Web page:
This magnificent tapestry, depicting the 1702 victory of Archduke Joseph of Austria at Landau, is intriguingly made to fit into a series depicting The Victories of Duke Charles V of Lorraine against the Turks in the 1680s, woven for Leopold, Duke of Lorraine, between 1710 and 1718.
It uses the same borders and an overall design conforming to the Charles V series, but omits the coat-of-arms of Duke Leopold and his wife Elisabeth-Charlotte d'Orléans that adorns those tapestries. The Charles V series, consisting of 18 tapestries, became part of the Imperial Austrian collection and is recorded in the first surviving inventory of Imperial tapestries of 1880, but the offered lot is not mentioned. However, the use of the double-headed eagle in the top and bottom borders would indicate that it must have formed part of the Imperial collection at some point, possibly through the succession to the Imperial Title of Duke Leopold's son Francis Stephen in 1745, and that it was woven to complement the Charles V series woven in Nancy.
Joseph was born in 1678 to Archduke Leopold I of Austria and his third wife Eleanora, Countess Palatine, daughter of Philip William of Neuburg, Elector Palatine, and a cousin of Duke Leopold of Lorraine. He became King of Hungary in 1687 and King of the Romans in 1690. The only military service he ever saw was at the Battle of Landau, during the Wars of the Spanish Succession, when he fought alongside Louis William, Margrave of Baden, in 1702. He succeeded his father as Emperor in 1705 and died in 1711.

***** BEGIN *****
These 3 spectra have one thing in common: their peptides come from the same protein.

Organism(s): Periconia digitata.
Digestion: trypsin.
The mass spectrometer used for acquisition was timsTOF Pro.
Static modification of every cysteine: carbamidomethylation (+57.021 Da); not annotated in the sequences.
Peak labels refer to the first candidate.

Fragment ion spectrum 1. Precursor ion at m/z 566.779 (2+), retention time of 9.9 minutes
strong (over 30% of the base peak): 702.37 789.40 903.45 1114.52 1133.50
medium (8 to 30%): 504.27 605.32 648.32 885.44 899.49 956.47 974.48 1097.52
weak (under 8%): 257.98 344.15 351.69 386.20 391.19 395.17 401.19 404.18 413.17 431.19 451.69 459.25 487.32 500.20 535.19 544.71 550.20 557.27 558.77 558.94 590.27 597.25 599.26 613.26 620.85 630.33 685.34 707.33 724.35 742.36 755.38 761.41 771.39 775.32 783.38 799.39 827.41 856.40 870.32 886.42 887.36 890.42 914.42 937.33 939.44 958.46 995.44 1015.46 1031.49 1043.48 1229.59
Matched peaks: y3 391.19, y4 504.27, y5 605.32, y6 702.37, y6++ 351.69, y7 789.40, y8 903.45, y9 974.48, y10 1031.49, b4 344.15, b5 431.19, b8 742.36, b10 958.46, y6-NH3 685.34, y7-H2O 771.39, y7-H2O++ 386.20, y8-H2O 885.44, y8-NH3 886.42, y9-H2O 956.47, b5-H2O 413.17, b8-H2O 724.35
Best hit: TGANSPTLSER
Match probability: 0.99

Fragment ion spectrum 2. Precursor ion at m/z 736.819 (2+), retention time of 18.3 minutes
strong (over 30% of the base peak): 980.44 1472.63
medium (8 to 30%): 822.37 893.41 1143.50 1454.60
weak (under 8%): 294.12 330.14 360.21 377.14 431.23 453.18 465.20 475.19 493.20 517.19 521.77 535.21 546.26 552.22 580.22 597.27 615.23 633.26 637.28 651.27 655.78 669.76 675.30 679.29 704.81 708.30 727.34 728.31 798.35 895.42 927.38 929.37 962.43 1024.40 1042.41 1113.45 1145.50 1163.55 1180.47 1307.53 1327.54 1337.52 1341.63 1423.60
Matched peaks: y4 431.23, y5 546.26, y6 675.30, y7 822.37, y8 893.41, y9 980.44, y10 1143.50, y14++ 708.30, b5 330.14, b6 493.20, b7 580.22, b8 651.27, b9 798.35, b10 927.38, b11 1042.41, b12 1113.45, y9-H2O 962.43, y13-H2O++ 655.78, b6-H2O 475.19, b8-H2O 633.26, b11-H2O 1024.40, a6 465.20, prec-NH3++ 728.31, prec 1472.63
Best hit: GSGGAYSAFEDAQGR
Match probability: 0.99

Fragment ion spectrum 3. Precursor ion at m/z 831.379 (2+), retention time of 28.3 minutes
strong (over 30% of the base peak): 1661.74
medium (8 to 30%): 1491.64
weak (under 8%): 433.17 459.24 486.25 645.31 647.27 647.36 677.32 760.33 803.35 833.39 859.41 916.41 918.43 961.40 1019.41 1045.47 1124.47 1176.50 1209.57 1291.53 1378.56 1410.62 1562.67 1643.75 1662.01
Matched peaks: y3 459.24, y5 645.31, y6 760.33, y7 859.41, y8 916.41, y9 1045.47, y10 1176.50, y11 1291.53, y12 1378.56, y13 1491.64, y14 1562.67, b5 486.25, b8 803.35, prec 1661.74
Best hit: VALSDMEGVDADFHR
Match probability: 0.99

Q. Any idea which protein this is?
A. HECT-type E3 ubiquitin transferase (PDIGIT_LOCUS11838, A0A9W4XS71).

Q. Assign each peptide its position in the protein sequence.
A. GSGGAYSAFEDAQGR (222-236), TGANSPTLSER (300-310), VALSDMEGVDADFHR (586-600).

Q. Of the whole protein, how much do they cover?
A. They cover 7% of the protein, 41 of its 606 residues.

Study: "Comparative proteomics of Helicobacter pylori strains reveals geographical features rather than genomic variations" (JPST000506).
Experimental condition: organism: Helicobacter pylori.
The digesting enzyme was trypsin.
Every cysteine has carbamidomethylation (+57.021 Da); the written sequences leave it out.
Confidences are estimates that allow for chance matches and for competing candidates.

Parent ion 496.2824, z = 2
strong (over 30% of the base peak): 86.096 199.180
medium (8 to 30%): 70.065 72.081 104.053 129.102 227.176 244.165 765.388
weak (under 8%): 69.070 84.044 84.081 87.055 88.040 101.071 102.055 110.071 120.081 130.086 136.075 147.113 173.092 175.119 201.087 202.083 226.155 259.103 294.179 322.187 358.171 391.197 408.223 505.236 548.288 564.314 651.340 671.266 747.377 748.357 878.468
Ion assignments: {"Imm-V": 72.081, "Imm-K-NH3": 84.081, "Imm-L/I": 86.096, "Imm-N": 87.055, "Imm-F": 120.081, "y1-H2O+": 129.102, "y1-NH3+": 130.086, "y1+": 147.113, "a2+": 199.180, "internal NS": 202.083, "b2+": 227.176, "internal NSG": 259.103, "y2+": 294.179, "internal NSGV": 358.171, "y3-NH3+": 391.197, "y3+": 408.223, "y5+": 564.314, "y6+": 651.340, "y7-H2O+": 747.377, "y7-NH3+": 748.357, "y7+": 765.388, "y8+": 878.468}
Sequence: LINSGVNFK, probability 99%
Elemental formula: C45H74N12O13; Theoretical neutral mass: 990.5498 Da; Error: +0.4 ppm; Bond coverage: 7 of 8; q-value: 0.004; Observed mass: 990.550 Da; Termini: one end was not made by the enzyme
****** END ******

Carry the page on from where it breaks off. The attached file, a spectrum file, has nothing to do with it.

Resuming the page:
NANCY AND THE ORIGINS OF THE DESIGN
The first traces of tapestry weaving in Nancy date from the second half 16th century, however the quality improved dramatically when, in the 17th century, the Dukes of Lorraine started enticing weavers from major weaving centres to work for the court at Nancy. Interrupted by the 30-year war, weaving started again in the last years of the 17th century. The duchy, which changed hands during the 17th century, was finally awarded to the young Duke Leopold of Lorraine in the treaty of Riswyck in 1697. He married Elisabeth-Charlotte d'Orléans, daughter of Louis XIV, in 1698 and was deeply impressed by the tapestry collection of his father-in-law. It was Louis XIV who popularized the tradition of glorifying battle victories of the rulers in tapestries such as the Histoire du Roi set after Charles Le Brun, first woven at Gobelins in 1664, and the Conquêtes de Louis XIV woven after Jean-Baptiste Martin at Beauvais in the early 1690s. Other courts emulated these sets including Sweden, Denmark and Munich, while generals such as the Elector Max Emmanuel of Bavaria and the Margrave Louis of Baden each commissioned a series to commemorate their victory over the Turks at the Siege of Vienna in 1683; and the Duke of Marlborough had sets woven to commemorate The Wars of the Spanish Succession, followed by six of his generals and 13 princes and generals on the Continent. The young Duke of Lorraine had no personal war victories that he could celebrate in this fashion, so he decided to raise his own status by choosing his father's victories over the Turks before Vienna in the 1680s and thus creating The Victories of Charles V.
THE TAPESTRY WORKSHOPS AND DESIGNERS